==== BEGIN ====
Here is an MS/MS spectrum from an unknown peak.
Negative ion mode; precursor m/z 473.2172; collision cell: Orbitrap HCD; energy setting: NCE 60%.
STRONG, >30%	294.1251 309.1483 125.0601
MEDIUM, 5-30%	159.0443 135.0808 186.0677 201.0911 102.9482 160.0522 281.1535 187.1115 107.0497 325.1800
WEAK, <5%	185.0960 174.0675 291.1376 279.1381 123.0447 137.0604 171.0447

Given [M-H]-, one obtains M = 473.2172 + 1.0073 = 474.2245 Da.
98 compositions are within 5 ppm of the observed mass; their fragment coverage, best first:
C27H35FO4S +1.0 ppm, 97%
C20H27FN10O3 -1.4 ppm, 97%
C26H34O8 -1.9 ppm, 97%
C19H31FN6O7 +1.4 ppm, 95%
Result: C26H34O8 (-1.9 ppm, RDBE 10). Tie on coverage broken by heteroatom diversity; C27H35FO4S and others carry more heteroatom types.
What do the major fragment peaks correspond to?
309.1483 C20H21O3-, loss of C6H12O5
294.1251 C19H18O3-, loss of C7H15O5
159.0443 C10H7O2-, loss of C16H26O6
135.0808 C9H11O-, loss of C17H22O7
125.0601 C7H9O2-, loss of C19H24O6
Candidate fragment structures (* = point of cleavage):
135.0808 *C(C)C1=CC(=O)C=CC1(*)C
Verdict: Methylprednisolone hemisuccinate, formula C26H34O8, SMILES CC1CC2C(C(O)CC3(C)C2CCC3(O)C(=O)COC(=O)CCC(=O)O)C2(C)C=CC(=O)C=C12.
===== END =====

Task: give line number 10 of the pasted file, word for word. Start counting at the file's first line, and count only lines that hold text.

C26H34O8 -1.9 ppm, 97%